Inside: Limbo++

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Two weeks ago I returned from work to find Tim Lee sitting on the couch playing Inside. Joining him on his merry adventure, we spent three nights powering through the main story plus the game’s hidden content. Thanks Tim. You saved me $20.

Inside is essentially a follow-up to Playdead’s previous indie darling Limbo, and the games are similar in most ways. You control a boy in search of some unspecified thing in a monochromatic, hostile world. It’s a side-scrolling puzzle platformer where, like Limbo, the world will try its best to kill you in whatever way possible. Limbo‘s gruesome deaths return here – along the way you’ll be tazed, shot, drowned, and mauled by dogs (among other things). You’ll even recognize a couple of familiar environments, such as the forest at the start of the game, and jumping across rooftops adorned with bold, neon letters.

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Inside, however, is a far more polished product than its predecessor. The world’s setting is more cohesive than the seemingly random obstacles of Limbo, with a shadowy corporation hounding you as you navigate the game’s hazardous environments. These mystery men appear to harvest mindless humans for unknown purposes, with bizarre experimentation and slave labor both equally likely candidates. Like Limbo, however, there’s basically no narrative going on beyond what you can see in game, so expect to fill some gaps with your imagination. If you prefer games with cut and dry stories, Inside is not for you.

Inside‘s bleakly dystopian atmosphere is accentuated by the desaturated graphics, which are a vast improvement over Limbo‘s already impressive artwork. In all honesty, the visual style in this game is stunning. The animation is as smooth as butter, with each shimmy and stumble looking like it was pulled from mo-cap. Your character’s red shirt serves as the only real color in an otherwise black and white landscape, and the shift to 3D graphics allows the artists to portray a fuller world than would have otherwise been possible on flat 2D.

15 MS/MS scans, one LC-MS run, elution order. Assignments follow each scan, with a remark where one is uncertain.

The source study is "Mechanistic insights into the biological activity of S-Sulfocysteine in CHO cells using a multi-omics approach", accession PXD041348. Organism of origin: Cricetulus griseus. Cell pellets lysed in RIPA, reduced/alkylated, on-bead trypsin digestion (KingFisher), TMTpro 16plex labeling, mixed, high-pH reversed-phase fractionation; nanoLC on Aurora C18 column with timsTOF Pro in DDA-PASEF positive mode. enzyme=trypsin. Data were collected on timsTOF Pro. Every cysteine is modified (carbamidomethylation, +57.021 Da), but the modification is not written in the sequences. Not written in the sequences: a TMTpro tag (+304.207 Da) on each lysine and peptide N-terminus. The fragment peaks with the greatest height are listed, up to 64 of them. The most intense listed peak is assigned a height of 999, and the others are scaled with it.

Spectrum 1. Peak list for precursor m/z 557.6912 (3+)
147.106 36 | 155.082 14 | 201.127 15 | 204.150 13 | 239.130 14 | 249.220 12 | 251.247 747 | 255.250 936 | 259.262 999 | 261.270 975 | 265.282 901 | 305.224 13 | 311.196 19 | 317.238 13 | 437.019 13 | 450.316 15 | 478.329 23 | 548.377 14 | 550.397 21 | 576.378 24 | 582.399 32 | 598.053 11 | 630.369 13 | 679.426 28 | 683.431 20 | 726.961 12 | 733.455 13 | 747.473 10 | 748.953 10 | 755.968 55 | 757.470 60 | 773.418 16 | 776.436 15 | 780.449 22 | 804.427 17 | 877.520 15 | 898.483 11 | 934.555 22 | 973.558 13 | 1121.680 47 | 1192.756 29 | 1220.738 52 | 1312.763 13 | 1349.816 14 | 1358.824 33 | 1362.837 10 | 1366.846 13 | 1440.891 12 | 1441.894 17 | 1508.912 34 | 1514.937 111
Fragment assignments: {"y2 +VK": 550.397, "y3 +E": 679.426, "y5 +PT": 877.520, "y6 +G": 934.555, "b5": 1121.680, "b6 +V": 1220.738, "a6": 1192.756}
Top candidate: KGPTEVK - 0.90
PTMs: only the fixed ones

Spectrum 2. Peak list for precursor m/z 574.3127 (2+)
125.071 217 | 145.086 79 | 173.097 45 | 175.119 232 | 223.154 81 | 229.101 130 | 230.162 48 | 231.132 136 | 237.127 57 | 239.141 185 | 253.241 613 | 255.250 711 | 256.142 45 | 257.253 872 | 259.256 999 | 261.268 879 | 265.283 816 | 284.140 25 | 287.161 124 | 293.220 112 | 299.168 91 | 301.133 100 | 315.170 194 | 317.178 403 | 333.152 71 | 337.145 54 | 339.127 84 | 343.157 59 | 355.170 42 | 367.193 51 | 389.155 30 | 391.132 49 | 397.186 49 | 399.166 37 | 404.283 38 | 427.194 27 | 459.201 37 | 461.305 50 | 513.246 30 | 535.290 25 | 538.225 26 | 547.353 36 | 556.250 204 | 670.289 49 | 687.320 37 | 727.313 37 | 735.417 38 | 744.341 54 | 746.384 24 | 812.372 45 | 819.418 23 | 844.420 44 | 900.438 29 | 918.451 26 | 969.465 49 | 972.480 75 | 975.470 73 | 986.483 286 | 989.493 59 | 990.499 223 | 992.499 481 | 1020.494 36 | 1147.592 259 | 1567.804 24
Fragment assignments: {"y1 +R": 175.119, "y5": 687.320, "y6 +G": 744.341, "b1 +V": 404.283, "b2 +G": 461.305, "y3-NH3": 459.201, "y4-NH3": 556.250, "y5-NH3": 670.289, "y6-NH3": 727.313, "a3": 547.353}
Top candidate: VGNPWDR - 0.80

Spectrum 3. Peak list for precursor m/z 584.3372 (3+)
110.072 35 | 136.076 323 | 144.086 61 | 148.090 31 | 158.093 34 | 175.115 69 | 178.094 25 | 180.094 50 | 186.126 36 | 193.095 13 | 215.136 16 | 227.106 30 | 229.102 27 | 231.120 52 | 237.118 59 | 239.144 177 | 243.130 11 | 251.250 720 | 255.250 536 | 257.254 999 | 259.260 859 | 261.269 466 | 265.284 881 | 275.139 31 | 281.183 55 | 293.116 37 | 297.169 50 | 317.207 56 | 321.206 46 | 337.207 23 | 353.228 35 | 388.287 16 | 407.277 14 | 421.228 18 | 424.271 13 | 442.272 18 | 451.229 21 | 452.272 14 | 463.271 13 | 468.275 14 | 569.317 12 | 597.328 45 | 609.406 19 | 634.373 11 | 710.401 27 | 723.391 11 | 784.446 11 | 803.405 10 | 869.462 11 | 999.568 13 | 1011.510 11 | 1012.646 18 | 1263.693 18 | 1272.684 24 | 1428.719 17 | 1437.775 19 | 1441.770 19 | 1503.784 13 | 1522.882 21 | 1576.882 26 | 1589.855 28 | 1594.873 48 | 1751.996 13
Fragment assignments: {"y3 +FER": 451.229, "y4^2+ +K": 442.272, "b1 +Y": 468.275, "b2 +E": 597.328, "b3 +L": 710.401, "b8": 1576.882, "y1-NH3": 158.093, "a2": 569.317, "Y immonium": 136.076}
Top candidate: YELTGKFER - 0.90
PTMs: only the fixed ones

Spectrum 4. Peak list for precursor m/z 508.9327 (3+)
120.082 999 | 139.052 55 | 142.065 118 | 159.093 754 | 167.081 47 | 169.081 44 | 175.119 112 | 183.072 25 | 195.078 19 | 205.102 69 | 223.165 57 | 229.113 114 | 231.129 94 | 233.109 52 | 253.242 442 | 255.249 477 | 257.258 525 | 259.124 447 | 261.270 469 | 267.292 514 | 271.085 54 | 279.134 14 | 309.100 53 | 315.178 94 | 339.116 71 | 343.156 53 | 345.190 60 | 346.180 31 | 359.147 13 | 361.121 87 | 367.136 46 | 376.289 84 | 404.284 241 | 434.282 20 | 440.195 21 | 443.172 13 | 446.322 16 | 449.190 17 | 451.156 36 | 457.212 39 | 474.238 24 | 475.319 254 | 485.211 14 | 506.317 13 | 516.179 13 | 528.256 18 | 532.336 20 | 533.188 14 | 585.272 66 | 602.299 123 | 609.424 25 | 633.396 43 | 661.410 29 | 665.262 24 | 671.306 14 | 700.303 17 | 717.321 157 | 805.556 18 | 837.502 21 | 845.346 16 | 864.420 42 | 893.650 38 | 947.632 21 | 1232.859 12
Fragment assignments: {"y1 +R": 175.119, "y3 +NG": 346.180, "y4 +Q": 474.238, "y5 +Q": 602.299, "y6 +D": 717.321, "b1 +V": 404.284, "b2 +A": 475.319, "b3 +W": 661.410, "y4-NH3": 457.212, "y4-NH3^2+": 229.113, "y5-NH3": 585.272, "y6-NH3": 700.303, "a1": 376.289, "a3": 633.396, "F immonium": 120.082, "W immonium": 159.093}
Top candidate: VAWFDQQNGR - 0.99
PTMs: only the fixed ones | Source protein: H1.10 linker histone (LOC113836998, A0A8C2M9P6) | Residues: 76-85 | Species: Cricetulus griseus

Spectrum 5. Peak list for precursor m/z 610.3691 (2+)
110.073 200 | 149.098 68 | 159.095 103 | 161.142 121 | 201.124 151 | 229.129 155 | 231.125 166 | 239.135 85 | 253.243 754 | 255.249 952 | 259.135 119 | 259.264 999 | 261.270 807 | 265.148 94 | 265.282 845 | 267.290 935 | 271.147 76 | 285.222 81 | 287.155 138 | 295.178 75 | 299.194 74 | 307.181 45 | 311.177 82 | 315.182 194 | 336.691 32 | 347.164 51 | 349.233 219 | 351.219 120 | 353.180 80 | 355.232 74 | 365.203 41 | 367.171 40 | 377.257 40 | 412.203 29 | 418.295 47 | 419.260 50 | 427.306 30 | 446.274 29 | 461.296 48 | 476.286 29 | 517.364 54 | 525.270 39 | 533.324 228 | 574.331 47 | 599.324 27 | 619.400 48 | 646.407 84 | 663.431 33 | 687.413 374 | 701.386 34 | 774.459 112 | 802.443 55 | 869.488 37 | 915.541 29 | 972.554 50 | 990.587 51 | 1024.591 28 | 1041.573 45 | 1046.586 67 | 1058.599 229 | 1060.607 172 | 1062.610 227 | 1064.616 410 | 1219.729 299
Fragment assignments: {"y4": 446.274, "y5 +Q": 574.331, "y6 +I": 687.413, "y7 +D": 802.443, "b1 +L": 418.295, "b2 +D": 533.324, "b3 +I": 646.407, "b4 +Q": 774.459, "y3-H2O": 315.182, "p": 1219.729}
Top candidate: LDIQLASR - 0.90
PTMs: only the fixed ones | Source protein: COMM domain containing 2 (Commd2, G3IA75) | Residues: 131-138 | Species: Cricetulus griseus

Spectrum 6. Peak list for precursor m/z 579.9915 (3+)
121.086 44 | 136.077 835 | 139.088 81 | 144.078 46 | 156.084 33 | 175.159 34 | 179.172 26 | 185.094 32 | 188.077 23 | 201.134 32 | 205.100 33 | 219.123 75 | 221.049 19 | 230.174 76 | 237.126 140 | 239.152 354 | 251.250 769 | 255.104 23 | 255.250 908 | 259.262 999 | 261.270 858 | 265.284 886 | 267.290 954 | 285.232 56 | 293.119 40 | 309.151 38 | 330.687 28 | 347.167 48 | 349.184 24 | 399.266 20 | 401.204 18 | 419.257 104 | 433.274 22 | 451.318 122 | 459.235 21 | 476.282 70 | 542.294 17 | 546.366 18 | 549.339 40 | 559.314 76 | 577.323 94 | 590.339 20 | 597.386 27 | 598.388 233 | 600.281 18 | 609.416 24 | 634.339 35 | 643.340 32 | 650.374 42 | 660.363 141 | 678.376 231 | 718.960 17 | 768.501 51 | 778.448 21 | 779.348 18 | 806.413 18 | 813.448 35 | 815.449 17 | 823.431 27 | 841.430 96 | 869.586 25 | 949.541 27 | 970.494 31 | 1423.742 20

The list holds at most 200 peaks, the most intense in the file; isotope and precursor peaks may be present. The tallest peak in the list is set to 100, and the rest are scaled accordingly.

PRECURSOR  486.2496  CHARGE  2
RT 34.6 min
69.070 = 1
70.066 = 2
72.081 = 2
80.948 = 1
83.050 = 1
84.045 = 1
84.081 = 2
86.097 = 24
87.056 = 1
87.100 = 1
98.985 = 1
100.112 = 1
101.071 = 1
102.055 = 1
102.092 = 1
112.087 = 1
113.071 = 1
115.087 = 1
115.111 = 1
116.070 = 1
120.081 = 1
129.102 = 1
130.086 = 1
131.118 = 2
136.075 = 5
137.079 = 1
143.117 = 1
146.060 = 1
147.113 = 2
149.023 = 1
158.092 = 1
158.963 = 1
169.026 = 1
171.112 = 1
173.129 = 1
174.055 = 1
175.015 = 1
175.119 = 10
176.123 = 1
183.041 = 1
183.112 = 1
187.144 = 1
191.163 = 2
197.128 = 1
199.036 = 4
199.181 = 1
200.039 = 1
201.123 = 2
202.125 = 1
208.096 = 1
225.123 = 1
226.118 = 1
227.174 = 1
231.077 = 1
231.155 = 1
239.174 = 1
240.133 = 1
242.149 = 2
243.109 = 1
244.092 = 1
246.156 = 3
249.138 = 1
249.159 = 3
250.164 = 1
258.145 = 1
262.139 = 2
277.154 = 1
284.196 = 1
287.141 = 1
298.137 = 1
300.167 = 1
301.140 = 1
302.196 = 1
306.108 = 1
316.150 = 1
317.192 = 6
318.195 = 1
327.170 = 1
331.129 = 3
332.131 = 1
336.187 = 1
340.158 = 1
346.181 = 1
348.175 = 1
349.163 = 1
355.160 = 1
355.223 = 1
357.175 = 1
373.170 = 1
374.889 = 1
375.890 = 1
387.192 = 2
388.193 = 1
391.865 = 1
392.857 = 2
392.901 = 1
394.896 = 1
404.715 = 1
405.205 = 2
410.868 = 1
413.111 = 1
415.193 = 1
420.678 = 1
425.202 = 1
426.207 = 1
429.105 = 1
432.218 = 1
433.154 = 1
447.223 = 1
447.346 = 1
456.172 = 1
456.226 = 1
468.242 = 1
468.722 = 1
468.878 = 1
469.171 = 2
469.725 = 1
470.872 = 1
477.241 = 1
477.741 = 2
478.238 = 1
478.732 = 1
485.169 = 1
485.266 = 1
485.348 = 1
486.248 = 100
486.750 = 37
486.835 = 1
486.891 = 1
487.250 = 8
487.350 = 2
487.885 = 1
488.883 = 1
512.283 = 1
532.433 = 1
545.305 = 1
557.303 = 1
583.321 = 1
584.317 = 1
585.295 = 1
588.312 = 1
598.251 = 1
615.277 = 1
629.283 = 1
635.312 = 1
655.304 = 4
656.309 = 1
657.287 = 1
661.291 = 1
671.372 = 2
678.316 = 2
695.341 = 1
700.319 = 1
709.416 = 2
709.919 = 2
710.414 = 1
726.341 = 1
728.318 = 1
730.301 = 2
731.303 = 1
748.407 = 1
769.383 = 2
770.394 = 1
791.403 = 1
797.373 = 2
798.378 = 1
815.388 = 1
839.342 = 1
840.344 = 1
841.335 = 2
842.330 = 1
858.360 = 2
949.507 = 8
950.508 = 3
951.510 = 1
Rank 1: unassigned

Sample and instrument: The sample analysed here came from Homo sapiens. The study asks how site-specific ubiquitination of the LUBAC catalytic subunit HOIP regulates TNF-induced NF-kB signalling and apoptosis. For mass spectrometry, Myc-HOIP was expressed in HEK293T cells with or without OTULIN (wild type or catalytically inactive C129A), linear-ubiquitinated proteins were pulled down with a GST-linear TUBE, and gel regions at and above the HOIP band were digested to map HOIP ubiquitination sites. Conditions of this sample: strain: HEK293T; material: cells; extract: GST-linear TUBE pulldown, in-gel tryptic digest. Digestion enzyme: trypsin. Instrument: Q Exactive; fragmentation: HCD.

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There’s also is something intoxicating about single-level side scrollers. The unbroken progression compels you to move forward, propelling you to see what’s ahead of the next door. The puzzles are fairly intuitive, allowing you to move forward at a quick yet consistent pace. There’s a deliberate sense of escalation as you gradually move toward your final goal. And man, is the ending totally worth the effort. It’s outrageous. They could have made an entire game out of the last 15 minutes alone and I would have played it.

As a plus, there are also 13 hidden orbs scattered throughout the game that can be searched for after the game is done using the game’s checkpoint system. Hunting these down gave Tim and I a few extra hours of enjoyment, and solving the game’s final secret puzzle without help was deeply satisfying. Seriously, we felt like fucking geniuses.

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One of the things I constantly pointed out to Tim was each environment’s sense of scale. Although you are locked to a two-dimensional plane, the underground compound you explore seems to branch off in every direction. Lonely hallways stretch off into the distance before cutting sharply down dark, unearthed corridors. Large expanses of office space lie flooded, unused, and neglected. The facility itself is vast and monolithic in its construction, nothing but cold iron and concrete. And yet, the game is so sparsely populated by other people, one can’t help but feel a sharp sense of abandonment. It endows the game with a sense of isolation the way Portal 2‘s abandoned labs felt utterly haunted.

Oddly enough, the soundtrack was created by routing sound through a human skull and recording the sound, a process composer Martin Stig Andersen calls “bone-conducting”. Beyond all belief, the result is actually pretty pleasant to listen to, although the soundtrack is so minimal I only recall hearing a musical cue twice during the entire game. Whatever, I’ll never understand Danish people.

Atmospheric indie games are kind of a dime a dozen these days, though, so it’s hard to say what specifically sets Inside above the rest. If you happen to enjoy puzzle platformers, then you can’t go wrong with Inside. It’s production values are stellar, and it’s a fun game to play from start to finish. It also won’t take you 30 hours to finish, so if you’re an important adult with many import adult things to do (like me), it’s pure ambrosia.

The Bottom Line: If you liked Limbo, you’ll love Inside.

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